Can We Improve Simple Mental Computational Skills?
Mar 26, 2009 Study Skills 2080 Views
My last studies show that the skills of pupils are getting worse and worse. Last year I have tested 106 final-year pupils of primary school in mental addition and subtraction (within the limits of 20), multiplication and division (within the limits of 100). Standard tables including 64 elementary operations on addition, subtraction, multiplication and division were used for determination of the level of the skills. You can see specimens of the tables at my site Prevention of Failure in School Mathematics (Improvement of Elementary Computational Skills, Tables).
The results turned out worrying: 52% of the sample has failed in addition and subtraction; 75% of the sample has failed in multiplication and division. In comparison with the data which had been obtained five years ago there is considerable deterioration (25 - 30 %). My earlier investigations show that all of these pupils have no chances to understand and master more complicated topics. If the trend will not change, very soon school math will turn into "knowledge for minions of fortune" and will become a sort of magic for other pupils.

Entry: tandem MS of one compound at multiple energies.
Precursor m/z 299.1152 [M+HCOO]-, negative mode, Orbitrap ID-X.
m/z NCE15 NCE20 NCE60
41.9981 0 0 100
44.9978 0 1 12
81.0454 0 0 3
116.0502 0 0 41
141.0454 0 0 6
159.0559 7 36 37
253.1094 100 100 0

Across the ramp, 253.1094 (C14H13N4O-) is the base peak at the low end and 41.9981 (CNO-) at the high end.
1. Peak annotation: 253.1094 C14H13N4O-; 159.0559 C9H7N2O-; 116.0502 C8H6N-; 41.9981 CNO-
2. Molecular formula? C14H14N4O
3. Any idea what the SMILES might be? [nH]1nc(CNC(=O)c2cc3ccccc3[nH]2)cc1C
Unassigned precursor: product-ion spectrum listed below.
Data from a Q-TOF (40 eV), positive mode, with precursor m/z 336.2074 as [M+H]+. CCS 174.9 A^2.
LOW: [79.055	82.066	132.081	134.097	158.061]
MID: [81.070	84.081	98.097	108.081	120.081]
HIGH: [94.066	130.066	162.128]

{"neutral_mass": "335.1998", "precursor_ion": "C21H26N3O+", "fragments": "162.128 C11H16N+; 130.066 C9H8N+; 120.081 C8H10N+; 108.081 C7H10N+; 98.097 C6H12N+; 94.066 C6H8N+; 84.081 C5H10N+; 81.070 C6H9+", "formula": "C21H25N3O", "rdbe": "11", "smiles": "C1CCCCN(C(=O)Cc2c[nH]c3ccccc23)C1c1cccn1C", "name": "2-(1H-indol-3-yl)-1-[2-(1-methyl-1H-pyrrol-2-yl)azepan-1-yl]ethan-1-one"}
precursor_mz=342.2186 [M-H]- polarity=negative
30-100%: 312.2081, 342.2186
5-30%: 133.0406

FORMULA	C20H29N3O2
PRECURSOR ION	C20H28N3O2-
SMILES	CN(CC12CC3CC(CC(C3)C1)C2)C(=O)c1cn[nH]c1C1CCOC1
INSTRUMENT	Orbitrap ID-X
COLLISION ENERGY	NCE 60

Can we improve the situation? My answer is yes. I have chosen one class (20 pupils) with next results:
on addition: good - 2, uncertainly - 8, bad - 10; on subtraction: good - 2, uncertainly - 7, bad - 11; on multiplication: good - 5, uncertainly - 1, bad - 14; on division: good - 4, uncertainly - 1, bad - 15.
During half a year we worked with standard tables. In total the pupils have completed eight tables on each arithmetical operation. Besides that the tables were constantly used as homework. In February the class has implemented a control test. Here are the results:
on addition: good - 16, uncertainly - 2, bad - 2; on subtraction: good - 14, uncertainly - 5, bad - 1; on multiplication: good - 10, uncertainly - 5, bad - 5; on division: good - 9, uncertainly - 5, bad - 6.
Success on addition and subtraction is evident. You may say that on multiplication and division the results are not so good. But we must take into consideration that such a work must be implemented much earlier - at the second and third grades. Teachers of secondary school have not enough time to improve simple mental computational skills. It is a job of primary school.
If we want the greater part of our pupils will understand math in future, we must teach them some simple things in present. The first of these things are simple mental computations.